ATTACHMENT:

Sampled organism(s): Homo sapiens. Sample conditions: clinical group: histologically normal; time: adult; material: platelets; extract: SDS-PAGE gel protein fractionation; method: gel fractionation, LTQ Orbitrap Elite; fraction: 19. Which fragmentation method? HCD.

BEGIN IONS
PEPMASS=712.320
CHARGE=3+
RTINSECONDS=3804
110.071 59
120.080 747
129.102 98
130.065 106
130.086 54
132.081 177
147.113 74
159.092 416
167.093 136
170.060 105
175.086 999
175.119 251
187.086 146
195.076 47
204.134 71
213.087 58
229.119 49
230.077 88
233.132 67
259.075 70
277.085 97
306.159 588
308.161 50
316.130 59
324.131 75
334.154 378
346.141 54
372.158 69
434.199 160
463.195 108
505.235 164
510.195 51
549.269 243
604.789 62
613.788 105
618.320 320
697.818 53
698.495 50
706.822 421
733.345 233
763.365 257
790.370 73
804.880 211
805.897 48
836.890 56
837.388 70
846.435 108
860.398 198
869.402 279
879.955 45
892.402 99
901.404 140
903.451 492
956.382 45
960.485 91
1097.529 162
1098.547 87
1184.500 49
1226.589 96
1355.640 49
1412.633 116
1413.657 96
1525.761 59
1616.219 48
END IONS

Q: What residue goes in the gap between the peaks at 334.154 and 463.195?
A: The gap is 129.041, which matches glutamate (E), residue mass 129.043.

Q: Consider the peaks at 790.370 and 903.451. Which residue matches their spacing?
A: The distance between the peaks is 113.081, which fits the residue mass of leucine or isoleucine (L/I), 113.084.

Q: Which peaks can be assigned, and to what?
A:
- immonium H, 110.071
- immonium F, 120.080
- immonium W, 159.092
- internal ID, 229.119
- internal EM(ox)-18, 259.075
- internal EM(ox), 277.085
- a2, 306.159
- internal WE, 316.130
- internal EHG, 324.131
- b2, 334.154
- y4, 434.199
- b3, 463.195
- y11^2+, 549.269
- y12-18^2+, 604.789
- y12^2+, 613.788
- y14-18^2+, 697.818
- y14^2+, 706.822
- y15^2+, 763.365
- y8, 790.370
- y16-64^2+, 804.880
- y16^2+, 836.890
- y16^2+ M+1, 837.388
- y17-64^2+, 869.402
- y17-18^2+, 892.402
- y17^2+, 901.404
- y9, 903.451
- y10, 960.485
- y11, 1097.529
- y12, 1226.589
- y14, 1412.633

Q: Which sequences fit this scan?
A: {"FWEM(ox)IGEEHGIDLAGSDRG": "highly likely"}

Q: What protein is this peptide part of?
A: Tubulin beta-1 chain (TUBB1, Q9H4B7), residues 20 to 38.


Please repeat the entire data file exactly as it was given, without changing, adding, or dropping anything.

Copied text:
Sampled organism(s): Homo sapiens. Sample conditions: clinical group: histologically normal; time: adult; material: platelets; extract: SDS-PAGE gel protein fractionation; method: gel fractionation, LTQ Orbitrap Elite; fraction: 19. Which fragmentation method? HCD.

BEGIN IONS
PEPMASS=712.320
CHARGE=3+
RTINSECONDS=3804
110.071 59
120.080 747
129.102 98
130.065 106
130.086 54
132.081 177
147.113 74
159.092 416
167.093 136
170.060 105
175.086 999
175.119 251
187.086 146
195.076 47
204.134 71
213.087 58
229.119 49
230.077 88
233.132 67
259.075 70
277.085 97
306.159 588
308.161 50
316.130 59
324.131 75
334.154 378
346.141 54
372.158 69
434.199 160
463.195 108
505.235 164
510.195 51
549.269 243
604.789 62
613.788 105
618.320 320
697.818 53
698.495 50
706.822 421
733.345 233
763.365 257
790.370 73
804.880 211
805.897 48
836.890 56
837.388 70
846.435 108
860.398 198
869.402 279
879.955 45
892.402 99
901.404 140
903.451 492
956.382 45
960.485 91
1097.529 162
1098.547 87
1184.500 49
1226.589 96
1355.640 49
1412.633 116
1413.657 96
1525.761 59
1616.219 48
END IONS

Q: What residue goes in the gap between the peaks at 334.154 and 463.195?
A: The gap is 129.041, which matches glutamate (E), residue mass 129.043.

Q: Consider the peaks at 790.370 and 903.451. Which residue matches their spacing?
A: The distance between the peaks is 113.081, which fits the residue mass of leucine or isoleucine (L/I), 113.084.

Q: Which peaks can be assigned, and to what?
A:
- immonium H, 110.071
- immonium F, 120.080
- immonium W, 159.092
- internal ID, 229.119
- internal EM(ox)-18, 259.075
- internal EM(ox), 277.085
- a2, 306.159
- internal WE, 316.130
- internal EHG, 324.131
- b2, 334.154
- y4, 434.199
- b3, 463.195
- y11^2+, 549.269
- y12-18^2+, 604.789
- y12^2+, 613.788
- y14-18^2+, 697.818
- y14^2+, 706.822
- y15^2+, 763.365
- y8, 790.370
- y16-64^2+, 804.880
- y16^2+, 836.890
- y16^2+ M+1, 837.388
- y17-64^2+, 869.402
- y17-18^2+, 892.402
- y17^2+, 901.404
- y9, 903.451
- y10, 960.485
- y11, 1097.529
- y12, 1226.589
- y14, 1412.633

Q: Which sequences fit this scan?
A: {"FWEM(ox)IGEEHGIDLAGSDRG": "highly likely"}

Q: What protein is this peptide part of?
A: Tubulin beta-1 chain (TUBB1, Q9H4B7), residues 20 to 38.